What does desperation look like? New conservative energy-related bills at the state and federal levels are unabashedly designed to limit consumer choice and gut health protections in order to …
What does desperation look like? New conservative energy-related bills at the state and federal levels are unabashedly designed to limit consumer choice and gut health protections in order to perpetuate our dependency on fossil fuels.
In Texas, state legislators have proposed dozens of pro-petroleum measures. One prohibits state agencies from cooperating with federal agencies (read “the EPA”) in the enforcement of federal “statutes, orders, rules or regulations” unless they are already enshrined in Texas state law.
Another bars municipal governments from requiring beneficial electrification of new housing, and levies new fees on electric and hybrid vehicles and any new electricity generators not fueled by natural gas.
Another proposes higher taxes on wind and solar projects; selectively imposes stringent environmental and permitting regulations on renewable energy projects; and even requires existing wind and solar projects to meet the new permitting requirements retroactively, while keeping oil and gas projects exempt.
Similar bills have been proposed in Kansas, Minnesota and Ohio.
This desperate defiance may be triggered by the EPA’s new focus on reducing methane emissions from natural-gas drilling, processing, transport and electric-power generation. Climate scientists have long understood that methane is many times more damaging than carbon—more than 80 times more potent as a greenhouse gas in the initial 20-year window that is so crucial to slowing global warming. Health officials understand that methane pollution contributes to asthma, heart and lung disease. A 2017 study by scientists at Purdue University, using methane measurements gathered by the University’s flying chemistry lab, concluded that natural gas power plants emit as much as 120 times more methane than previously estimated by the EPA. In recent months, the EPA has also stepped up enforcement of methane regulations in Texas’ lucrative Permian Basin gas fields, imposing fines and developing new monitoring and inspection requirements.
In Kentucky, legislators have intensified their decades-long protection of the coal industry, passing a law last month that forbids the state’s electric utilities to shut down two outdated, uneconomical coal-fired power plants. In addition to locking in higher electricity prices for state residents and businesses, making the power supply less reliable, and causing a range of health issues related to coal combustion, the state has lost out on millions of dollars in investment and thousands of jobs over the past 10 years by refusing to allow wind and solar development. Despite a decade of legislative protection, Kentucky’s coal production declined by 65 percent and the state lost nearly 7,000 coal mining jobs.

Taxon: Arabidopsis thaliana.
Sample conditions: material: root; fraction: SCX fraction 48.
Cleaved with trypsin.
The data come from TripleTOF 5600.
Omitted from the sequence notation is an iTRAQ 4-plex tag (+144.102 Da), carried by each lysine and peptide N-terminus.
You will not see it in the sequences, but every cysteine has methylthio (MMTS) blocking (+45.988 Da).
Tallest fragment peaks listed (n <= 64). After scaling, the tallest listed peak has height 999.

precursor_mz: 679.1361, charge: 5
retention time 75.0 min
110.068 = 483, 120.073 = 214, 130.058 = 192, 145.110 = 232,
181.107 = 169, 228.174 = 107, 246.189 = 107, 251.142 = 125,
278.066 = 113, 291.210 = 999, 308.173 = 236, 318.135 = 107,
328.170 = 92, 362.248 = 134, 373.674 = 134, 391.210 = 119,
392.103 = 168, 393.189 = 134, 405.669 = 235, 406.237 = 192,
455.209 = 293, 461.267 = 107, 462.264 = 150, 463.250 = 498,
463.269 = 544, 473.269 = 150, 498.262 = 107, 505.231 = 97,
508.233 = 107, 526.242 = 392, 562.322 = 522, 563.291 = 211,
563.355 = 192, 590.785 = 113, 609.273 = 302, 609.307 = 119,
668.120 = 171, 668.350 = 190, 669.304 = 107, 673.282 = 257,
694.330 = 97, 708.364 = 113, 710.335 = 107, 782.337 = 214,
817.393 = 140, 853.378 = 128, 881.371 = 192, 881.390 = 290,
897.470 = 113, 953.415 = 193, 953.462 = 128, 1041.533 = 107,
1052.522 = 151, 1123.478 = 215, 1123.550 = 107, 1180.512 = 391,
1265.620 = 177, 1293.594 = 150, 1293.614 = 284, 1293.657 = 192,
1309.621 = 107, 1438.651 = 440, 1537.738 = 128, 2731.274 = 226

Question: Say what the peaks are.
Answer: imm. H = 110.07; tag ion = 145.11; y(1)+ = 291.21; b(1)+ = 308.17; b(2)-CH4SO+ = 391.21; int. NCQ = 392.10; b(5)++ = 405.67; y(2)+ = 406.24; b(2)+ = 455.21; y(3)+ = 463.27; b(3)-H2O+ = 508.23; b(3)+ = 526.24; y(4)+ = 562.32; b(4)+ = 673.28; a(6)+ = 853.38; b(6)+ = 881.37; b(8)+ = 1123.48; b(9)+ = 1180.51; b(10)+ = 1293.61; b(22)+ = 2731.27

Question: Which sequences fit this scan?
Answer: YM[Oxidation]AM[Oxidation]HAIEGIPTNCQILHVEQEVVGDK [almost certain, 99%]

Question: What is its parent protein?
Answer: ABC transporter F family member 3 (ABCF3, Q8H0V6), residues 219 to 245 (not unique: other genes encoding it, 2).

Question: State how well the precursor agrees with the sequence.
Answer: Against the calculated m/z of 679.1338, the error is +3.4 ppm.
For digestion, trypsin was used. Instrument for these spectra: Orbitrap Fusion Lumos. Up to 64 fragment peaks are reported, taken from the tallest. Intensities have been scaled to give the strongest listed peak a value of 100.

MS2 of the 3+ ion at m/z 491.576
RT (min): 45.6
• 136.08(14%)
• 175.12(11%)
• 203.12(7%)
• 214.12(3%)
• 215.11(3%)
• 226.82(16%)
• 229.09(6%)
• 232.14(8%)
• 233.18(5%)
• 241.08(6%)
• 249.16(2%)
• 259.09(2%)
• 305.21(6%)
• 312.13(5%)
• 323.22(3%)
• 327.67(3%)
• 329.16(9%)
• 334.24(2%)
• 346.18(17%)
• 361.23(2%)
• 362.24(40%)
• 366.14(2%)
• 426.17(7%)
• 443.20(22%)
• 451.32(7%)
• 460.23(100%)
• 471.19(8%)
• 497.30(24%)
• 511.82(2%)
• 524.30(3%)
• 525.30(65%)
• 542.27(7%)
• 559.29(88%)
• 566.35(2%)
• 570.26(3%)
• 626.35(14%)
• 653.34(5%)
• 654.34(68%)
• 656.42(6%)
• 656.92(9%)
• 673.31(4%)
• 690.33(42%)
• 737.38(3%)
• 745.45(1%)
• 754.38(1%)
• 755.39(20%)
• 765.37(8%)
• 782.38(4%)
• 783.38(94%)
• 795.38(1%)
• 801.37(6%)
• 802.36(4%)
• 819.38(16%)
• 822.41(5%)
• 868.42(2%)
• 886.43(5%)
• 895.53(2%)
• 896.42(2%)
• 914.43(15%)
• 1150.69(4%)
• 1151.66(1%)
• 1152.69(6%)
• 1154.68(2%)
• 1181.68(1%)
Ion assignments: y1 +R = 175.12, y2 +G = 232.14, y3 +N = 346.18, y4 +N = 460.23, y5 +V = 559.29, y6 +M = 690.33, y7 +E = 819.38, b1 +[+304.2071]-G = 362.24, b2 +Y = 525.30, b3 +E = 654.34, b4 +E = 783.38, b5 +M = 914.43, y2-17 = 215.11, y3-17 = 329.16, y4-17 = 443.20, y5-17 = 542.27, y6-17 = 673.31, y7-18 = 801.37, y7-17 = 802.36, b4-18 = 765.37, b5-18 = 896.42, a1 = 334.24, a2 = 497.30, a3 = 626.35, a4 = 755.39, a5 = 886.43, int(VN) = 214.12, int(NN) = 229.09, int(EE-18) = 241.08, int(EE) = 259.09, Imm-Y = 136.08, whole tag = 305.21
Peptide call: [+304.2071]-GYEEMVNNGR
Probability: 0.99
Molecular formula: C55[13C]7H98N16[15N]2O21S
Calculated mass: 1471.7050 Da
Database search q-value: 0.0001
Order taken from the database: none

Wind power seems to be a special target of the fossil industry and the politicians in its thrall, perhaps because, with 141.3 gigawatts (GW) now in operation, U.S. wind power surpassed coal in March 2023. Developers plan to add another 7.1 GW this year, including large offshore wind developments in New Jersey, New York and Massachusetts. These projects came under attack last month as fossil fuel allies in the U.S. House introduced a bill to impose a moratorium on all offshore wind development.
The bill claims that recent whale strandings on beaches between North Carolina and New York were caused by these wind projects, despite the fact that none have begun construction. Both the Marine Mammal Commission and the National Ocean and Atmospheric Administration (NOAA) have stated that these stranding events are part of a longer-term phenomenon called an Unusual Mortality Event (UME) that began in 2016—long before these offshore wind projects were even proposed. NOAA’s analysis points to ocean warming, which is causing whales to forage farther north along the East Coast in the winter months, coinciding with a dramatic increase in the volume of goods shipped through Atlantic coast ports. Vessel strikes and entanglements with fishing gear are major factors in whale deaths worldwide, and researchers report that almost all the whales stranded recently on beaches in New York and New Jersey showed injuries consistent with vessel strikes.
Demographics may also be pushing these irrational last-ditch attempts to derail the transition to renewables. The latest report from the Yale Program on Climate Change Communication, Six Americas March 2023, characterizes our youngest adult generations—Millennials (born between 1981 and 1996) and Gen Z (born after 1997)—as more concerned about climate change, better informed than previous generations, and more inclined to see climate as intertwined with social issues like poverty, racism, sexism, violence, environmental justice and educational and health disparities.
No wonder the old guard is blowing so much hot air! They have pitted themselves against science and medical knowledge; innovation is speeding us toward effective and profitable clean energy technologies; and a knowledgeable, highly motivated new voting block is about to accelerate the winds of change.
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